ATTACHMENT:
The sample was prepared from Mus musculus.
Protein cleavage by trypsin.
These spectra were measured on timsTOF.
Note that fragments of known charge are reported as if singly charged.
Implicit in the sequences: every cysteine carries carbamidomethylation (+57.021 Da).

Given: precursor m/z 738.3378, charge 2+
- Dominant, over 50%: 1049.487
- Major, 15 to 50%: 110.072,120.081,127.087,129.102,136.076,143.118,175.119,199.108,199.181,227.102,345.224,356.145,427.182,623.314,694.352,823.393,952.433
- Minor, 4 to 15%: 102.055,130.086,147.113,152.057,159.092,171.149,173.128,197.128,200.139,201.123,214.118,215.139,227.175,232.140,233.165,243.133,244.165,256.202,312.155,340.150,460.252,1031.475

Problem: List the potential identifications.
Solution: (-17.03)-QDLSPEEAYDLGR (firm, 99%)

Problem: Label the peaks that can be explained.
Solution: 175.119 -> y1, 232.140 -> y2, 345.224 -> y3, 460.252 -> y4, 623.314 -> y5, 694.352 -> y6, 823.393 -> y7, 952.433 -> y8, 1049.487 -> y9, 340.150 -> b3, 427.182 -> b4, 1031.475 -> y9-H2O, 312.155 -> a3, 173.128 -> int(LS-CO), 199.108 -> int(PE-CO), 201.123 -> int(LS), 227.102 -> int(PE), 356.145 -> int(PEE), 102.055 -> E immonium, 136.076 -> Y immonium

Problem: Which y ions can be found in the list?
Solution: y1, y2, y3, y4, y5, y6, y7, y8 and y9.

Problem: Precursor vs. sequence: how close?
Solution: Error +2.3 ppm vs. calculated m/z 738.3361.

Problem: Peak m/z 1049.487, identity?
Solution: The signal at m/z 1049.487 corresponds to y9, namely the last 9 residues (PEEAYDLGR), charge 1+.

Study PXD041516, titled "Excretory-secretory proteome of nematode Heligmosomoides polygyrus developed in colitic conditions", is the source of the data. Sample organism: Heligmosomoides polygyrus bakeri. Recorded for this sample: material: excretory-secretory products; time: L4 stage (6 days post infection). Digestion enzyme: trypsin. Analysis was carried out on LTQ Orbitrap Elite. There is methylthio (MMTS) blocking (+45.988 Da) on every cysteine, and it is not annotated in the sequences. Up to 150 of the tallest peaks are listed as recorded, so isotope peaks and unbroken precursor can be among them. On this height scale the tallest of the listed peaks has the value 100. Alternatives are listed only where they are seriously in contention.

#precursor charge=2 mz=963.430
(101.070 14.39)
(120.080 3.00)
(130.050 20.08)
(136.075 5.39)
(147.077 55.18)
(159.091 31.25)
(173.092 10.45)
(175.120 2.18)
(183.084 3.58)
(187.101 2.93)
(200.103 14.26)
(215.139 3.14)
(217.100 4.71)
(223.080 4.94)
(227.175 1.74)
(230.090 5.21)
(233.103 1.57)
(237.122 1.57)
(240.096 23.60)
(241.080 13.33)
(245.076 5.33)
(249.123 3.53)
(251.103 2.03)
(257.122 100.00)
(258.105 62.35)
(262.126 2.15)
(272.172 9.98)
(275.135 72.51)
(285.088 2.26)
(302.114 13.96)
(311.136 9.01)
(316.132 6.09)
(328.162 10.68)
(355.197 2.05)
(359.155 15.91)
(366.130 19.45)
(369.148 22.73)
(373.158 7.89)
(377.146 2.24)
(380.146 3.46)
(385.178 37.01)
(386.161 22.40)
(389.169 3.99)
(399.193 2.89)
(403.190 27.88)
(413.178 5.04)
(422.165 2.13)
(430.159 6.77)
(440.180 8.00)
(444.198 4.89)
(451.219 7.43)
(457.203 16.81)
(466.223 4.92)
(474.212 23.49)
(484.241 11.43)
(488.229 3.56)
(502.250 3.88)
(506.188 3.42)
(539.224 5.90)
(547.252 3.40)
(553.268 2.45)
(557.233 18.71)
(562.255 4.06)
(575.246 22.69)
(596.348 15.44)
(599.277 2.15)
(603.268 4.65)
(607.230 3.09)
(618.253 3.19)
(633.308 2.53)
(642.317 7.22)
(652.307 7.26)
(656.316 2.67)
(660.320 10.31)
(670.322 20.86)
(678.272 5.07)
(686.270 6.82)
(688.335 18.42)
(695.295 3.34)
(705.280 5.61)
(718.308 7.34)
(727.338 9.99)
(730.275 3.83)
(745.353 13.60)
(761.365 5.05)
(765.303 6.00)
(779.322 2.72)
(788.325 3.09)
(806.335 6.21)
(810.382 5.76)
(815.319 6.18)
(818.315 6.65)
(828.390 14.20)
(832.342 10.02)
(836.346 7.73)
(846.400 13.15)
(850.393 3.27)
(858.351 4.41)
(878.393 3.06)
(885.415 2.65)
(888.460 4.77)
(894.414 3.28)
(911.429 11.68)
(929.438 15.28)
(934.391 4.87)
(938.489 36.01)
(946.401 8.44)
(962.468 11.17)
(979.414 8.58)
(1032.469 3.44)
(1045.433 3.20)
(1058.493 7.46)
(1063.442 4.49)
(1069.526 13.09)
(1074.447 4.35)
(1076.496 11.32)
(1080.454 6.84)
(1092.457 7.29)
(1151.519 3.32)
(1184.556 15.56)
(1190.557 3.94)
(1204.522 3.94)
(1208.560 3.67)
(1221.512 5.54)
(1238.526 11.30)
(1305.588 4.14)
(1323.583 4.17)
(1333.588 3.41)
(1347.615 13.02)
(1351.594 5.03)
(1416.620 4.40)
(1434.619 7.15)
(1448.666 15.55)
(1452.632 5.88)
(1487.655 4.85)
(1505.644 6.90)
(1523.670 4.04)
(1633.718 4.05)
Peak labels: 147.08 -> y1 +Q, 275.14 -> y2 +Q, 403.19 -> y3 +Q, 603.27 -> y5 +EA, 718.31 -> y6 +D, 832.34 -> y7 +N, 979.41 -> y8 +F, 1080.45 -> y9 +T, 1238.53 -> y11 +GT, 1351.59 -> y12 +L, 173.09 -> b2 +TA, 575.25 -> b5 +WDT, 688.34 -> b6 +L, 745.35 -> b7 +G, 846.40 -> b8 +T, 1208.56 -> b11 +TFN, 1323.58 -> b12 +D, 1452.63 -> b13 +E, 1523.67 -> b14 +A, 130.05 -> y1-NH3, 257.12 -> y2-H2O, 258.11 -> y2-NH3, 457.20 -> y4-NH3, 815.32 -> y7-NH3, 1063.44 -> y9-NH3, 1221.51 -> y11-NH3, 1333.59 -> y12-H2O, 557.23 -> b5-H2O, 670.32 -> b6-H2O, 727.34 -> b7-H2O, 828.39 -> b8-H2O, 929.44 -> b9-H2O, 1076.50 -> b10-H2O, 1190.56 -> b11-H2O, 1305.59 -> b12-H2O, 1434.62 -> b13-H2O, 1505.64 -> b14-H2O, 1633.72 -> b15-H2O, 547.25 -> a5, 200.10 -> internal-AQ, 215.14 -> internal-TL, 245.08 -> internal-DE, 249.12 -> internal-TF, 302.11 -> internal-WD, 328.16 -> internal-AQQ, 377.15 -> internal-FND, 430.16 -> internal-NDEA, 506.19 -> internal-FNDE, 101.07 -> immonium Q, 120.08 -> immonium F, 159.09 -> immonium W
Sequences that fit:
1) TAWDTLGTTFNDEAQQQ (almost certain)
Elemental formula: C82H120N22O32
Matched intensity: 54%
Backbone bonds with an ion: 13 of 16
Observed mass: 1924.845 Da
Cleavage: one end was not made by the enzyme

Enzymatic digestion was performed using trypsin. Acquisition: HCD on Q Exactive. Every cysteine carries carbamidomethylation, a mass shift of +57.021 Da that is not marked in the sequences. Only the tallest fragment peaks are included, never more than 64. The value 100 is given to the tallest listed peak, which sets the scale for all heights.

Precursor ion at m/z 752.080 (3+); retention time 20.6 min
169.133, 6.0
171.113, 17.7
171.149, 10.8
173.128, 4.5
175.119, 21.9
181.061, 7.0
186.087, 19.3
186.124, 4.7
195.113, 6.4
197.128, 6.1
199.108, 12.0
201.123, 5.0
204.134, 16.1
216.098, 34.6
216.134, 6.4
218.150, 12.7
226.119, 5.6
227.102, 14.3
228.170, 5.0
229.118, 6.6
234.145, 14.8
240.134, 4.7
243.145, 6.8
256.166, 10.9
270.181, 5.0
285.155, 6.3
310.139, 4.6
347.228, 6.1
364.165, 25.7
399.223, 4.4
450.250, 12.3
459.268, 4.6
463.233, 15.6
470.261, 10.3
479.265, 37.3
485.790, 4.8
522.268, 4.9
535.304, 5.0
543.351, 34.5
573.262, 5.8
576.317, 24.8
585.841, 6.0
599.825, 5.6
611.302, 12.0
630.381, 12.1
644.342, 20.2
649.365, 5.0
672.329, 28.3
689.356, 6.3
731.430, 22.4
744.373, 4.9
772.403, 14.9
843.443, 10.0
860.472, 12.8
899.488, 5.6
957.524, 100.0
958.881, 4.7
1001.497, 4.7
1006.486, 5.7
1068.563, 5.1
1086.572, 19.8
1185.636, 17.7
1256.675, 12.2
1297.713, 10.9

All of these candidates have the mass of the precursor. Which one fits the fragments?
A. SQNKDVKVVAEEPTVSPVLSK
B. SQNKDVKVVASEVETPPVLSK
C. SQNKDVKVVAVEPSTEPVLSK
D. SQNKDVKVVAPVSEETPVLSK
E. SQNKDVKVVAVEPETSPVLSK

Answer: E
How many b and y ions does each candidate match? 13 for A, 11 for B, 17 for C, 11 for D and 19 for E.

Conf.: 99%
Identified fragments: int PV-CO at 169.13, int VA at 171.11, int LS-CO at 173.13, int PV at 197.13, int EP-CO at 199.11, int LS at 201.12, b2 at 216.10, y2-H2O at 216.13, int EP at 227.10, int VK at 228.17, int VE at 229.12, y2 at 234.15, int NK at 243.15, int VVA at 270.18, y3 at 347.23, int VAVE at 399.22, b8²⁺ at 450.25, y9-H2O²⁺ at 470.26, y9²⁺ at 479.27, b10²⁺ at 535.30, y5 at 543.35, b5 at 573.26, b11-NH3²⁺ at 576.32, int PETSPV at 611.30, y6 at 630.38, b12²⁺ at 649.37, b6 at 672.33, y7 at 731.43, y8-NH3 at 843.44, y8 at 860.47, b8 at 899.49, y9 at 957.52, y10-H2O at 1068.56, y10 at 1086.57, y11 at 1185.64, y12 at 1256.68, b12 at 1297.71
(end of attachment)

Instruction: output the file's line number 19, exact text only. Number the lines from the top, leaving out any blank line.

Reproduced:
Solution: The signal at m/z 1049.487 corresponds to y9, namely the last 9 residues (PEEAYDLGR), charge 1+.